ABIIT NEMINE SALUTATO.
(He went away without saying goodbye.)
Our friend, teacher and colleague, Dr. Richard Prior, died on Tuesday, August 24, 2010. Richard taught in the Department of Classics since 1994 and served as chair of the department in 2009 and 2010. His students will remember his self-deprecating humor, his love of culture from Vergil to his velvet Elvis, and his willingness to share his life’s adventures and innumerable enthusiasms (his dogs, oenology, wine making and Civil War reenactments). They will also remember his uncompromising dedication to teaching about the ancient world and tireless scholarship on the pedagogy of Latin. Mostly, they will remember his ability to reach out to students who needed a counselor or simply a friend and the fierce loyalty and boundless generosity he offered with an open heart.
Dr. Richard E. Prior
Dr. Richard E. Prior, age 47, died on August 24 from pneumonia. He was an Associate Professor of Classics at Furman University.
He was born in Syracuse, New York, to Edmon Prior and Stella Beaulieu, who survive him. A 1980 graduate of Baldwinsville High School in Baldwinsville, New York, he wrote a senior thesis on the novels of Vladimir Nabokov and became one of the few individuals, then or now, to receive a New York State Regents diploma in four languages.
He attended the University of North Carolina at Greensboro, graduating in 1985. There, he was elected to Phi Beta Kappa and received a B.A. in Latin and teacher certification. He received an M.A. from the University of Maryland in 1991, and a Ph.D. from SUNY-Buffalo in 1994, both in classics. In addition to fluency in French, Spanish, German, Italian, Latin, and Greek, he completed studies of Portuguese, Russian, Chinese, Japanese, Sanskrit, and Finnish. His knowledge in several other fields was equally impressive.
He was a brilliant and engaging teacher whose career began in North Carolina and Virginia, where he taught in both junior and senior high schools. In 1986 he established the first Greek class in a public high school in the southeastern United States. He went on to teach hundreds of other students at SUNY-Buffalo, the Johns Hopkins Center for Talented Youth, and Furman. His inspiring influence on these students will be felt for decades.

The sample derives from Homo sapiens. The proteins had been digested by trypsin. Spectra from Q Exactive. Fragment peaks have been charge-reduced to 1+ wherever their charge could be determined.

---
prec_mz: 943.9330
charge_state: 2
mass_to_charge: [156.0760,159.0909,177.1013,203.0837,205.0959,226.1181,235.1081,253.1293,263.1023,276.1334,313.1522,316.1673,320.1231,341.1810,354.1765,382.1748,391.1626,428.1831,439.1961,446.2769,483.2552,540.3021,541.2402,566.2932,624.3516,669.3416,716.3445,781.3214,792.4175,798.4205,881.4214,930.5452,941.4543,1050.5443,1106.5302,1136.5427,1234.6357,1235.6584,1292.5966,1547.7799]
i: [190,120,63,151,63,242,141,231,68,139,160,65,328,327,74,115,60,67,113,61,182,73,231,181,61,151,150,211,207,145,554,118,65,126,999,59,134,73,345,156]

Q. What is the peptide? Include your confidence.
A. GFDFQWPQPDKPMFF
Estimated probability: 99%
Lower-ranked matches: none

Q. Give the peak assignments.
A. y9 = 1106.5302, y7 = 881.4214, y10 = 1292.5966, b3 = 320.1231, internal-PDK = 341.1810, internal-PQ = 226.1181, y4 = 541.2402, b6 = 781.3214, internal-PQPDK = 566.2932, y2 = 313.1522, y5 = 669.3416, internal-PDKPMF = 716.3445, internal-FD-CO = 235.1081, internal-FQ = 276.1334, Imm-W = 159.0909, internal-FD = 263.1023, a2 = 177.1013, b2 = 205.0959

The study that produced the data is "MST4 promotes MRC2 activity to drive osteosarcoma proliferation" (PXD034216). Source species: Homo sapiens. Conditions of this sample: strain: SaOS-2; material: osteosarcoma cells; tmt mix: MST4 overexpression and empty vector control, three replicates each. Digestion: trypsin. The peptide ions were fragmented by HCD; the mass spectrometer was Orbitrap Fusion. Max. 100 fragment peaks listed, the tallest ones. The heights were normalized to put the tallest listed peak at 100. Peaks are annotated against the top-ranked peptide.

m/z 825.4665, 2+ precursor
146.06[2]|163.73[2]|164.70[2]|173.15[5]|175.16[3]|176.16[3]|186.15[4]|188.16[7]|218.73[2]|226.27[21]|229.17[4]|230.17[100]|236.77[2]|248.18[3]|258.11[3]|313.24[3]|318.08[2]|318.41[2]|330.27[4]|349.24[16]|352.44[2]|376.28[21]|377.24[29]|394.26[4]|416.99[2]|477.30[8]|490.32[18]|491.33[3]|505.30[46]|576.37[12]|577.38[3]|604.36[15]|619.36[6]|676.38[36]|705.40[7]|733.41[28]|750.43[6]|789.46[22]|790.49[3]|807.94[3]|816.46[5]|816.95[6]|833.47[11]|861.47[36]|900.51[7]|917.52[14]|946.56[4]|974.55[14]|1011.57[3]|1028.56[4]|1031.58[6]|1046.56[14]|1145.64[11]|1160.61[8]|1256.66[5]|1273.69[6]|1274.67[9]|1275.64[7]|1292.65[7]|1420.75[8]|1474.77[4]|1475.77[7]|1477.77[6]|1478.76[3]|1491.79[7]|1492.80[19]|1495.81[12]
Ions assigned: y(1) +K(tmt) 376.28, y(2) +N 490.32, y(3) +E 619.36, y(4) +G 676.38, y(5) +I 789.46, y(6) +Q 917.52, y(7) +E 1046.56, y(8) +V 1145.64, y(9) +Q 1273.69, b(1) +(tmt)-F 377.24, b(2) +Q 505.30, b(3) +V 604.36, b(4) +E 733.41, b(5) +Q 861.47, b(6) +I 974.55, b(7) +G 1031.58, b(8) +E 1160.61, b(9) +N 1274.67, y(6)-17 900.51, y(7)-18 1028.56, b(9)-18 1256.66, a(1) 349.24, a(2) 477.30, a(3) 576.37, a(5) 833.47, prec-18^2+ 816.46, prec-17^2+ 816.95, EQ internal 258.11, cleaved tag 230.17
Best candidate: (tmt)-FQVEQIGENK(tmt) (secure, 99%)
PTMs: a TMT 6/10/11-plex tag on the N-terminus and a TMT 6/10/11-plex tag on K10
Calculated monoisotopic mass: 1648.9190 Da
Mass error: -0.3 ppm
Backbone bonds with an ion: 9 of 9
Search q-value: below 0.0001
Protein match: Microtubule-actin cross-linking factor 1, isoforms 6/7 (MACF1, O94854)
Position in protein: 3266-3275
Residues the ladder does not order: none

He was the author of five books on learning Latin, including 501 Latin Verbs, a book that almost every student of the language possesses. He was an animated and entertaining commentator who appeared in documentaries broadcast on The History Channel and The National Geographic Channel. A modern-day Indiana Jones, he delighted in taking students on archaeological excavations throughout Italy.
Although raised a Roman Catholic, he eventually became a Buddhist, a decision he made after spending several weeks at a Buddhist monastery in the Mojave Desert. Although a person of strong opinions, he was gentle and compassionate in his interactions with people. He had a quick and sardonic sense of humor that amused everyone. He despised all forms of hypocrisy, bigotry, pretense, and inequality. His wallet was always open to anyone needing help.
He was an iconoclast with voracious interests. He played the French horn, and was a gifted painter and enthusiastic hockey player. Other interests included tropical plants, Asian cooking, Civil War reenactments, winemaking, Sudoku, and woodworking. He loved all animals, especially his border collie, Tarquin, who died recently.
He leaves behind a loving partner of 24 years, Scott Henderson. They fought many battles for themselves and others in their quest to be treated with dignity and equality. They were fortunate to have found many supportive and caring friends in Greenville. They shared an endlessly interesting and fulfilling life together.
In addition to his parents and partner, he is survived by two sisters, Stella Barnello and her husband Bob, and Cathy Bocyck and her husband Bobby; nephews Robby Barnello and Scotty Becker Jr.; great nephew Nicholas Becker; and great niece Arain Becker.
The family expresses enduring appreciation for his loving and skilled caregivers at St. Francis Hospital, and to the students, faculty, chaplain, and administration of Furman for their unhesitating and unceasing support of him and his partner.
In lieu of a funeral, there will be a memorial service at Furman University, date and time to be announced in several weeks.
Donations can be made to the Greenville Humane Society, 328 Furman Hall Road, Greenville, SC 29609.